Matt Askren, Eiteljorg visitor experience manager
| May 13, 2013
Throughout the run of Guitars!Roundups to Rockers, we’ll highlight the top five guitar picks from an Eiteljorg employee and find out whether there’s a Western connection! This week’s playlist comes from Matt Askren, visitor experience manager for the Eiteljorg Museum.
Matt playing guitar in Rooms live at the Melody Inn (with bassist Andrew Greenburg and drummer Ben Traub.)
Being a (hack of a) musician, I suspect I hear music a bit differently than the average listener. While a good vocal melody is important, it’s the music behind it which spurs my love for a song. In my favorite five picks, note that the drums are as integral to these selections as the guitars.
Message In A Bottle- The Police
Journeyman guitarist Andy Summers 10 years of playing soul, rock, and jazz fusion made for an interesting blend when punk hit and The Police formed. Summers’ joined the simpler punk style with a rich jazz-informed sense of harmony which helped him create the verse riff for Message. If you have any background in music, he’s playing a series of 9th chords. I’ve ripped that off the 9th chord plenty over the years- with distortion it sounds like a warm knife! Also, of note is drummer Stewart Copeland’s beats- fantastic hi-hat work!
Summers was my first guitar hero. Coincidentally, my main guitar is a Fender Telecaster with a humbucker in the neck position- same as Summers.
When I began playing guitar, bands blending punk and classic rock were all the rage. That movement had developed in the independent underground before it broke. Fugazi were the quintessential post-punk band.
One of Fugazi’s two singer/guitarists, Ian MacKaye, was the poster-boy of the do-it-yourself (DIY) ethic . He was co-founder of D.C.’s independent Dischord Records, frontman for the straight-edge punk band Minor Threat and later was founder of Fugazi, a more experimental post-punk band. This song celebrates the individual creativity that goes with a DIY entrepreneurial spirit- specifically the work of independent film maker John Cassavettes. The first riff includes a guitar imitating a siren which mirrors the singer/guitarist Guy Picciotto’s alarm upon watching a Cassavettes film. When the verse arrives, the guitars crash in with the coolest noise junk-guitar riff of all-time. Clearly, this isn’t the status-quo method of playing guitar- and that’s the point! DIY means among other things, act. Don’t wait, create! Also of note is the call-and-response guitar work in the bridge riff at 1:47- very cool! Like many musicians with a background in indie and post-punk, I’ve ripped off plenty from Fugazi!
Still Ill – The Smiths All Along The Watchtower – Jimi Hendrix
The punk-informed Smiths brought a more sophisticated pop-oriented sound to the scene than most punk influenced bands of the time. Singer Morrissey was a master of brash, often hilarious, hyperbole and melodrama. Is this song a commentary on the biology of sexual orientation, or a critique of the Thatcher administration? I don’t know. But what’s important here is how awesome the guitar is! Guitarist Johnny Marr is a master of coming up with colorful guitar parts and this syncopated verse riff doesn’t disappoint. However, his choice of burying it in the mix may be a challenge though as you’ll need to squint your ears to hear it.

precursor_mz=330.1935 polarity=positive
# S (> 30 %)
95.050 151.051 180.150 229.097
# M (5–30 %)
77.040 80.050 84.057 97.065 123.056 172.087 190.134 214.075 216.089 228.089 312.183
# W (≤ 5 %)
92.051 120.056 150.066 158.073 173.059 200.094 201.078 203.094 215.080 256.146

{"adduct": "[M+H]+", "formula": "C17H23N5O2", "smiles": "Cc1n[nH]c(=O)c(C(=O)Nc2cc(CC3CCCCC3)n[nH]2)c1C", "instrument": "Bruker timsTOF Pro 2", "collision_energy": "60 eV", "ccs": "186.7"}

Hendrix made Watchtower his own a mere six months after composer Bob Dylan released the original version. With its alarmingly immediate beginning punctuated by the click of wood blocks, perfectly percussive 12 string rhythm guitar, Dylan’s dark ambiguous lyrics and Hendrix’s brilliant fills and transcendental solos; it doesn’t get much better than this. Hendrix is the only player listed here that isn’t a personal influence. What would the point be? Nobody will ever be this good again.
Fragment of a Sunburst Fender Stratocaster
electric guitar formerly owned by Jimi Hendrix.
(Photo courtesy of EMP Museum, Seattle, WA)
You can check out Jimi Hendrix’s Gibson Les Paul custom guitar and the remains of his Sunburst Fender Stratocaster in our Guitars! Roundups to Rockers exhibit through August 4.
Pele- Long Fin Killie
Scotland’s little-known Long Fin Killie once again proved that innovation bubbles up from the underground as guitarist Phil Cameron exclusively used ringing-bell guitar harmonics for the atmospheric verses of Pele. Sadly, this 90’s band’s distinctive blend of percussive indie rock guitar, non-traditional use of world music instruments, drum-and-bass informed rhythms and singer Luke Sutherland’s uniquely poetic gay African-Scot perspective never got above the water table of the underground. Sutherland went on to form the band Bows and has since written 3 somewhat acclaimed novels. Numerous interweb searches have not revealed the what-abouts of guitarist Cameron.
And their Western connections?
Andy Summers played a California made Fender guitar. Hendrix is from Seattle. Fugazi influenced plenty of Western bands including Rage Against The Machine and Pearl Jam. Long Fin Killie were influenced by the soft-loud approach of Seattle’s Nirvana. Johnny Marr influenced, and later played in, Washington State’s Modest Mouse.
(Matthew Askren is the Eiteljorg’s Visitor Experience Manager. He also plays guitar and sings in the band Rooms.)
(Above) Fender Stratocaster, early 1990s, formerly owned by Kurt Cobain; Courtesy EMP Museum, Seattle, WA. See it at the Eiteljorg through Aug. 4.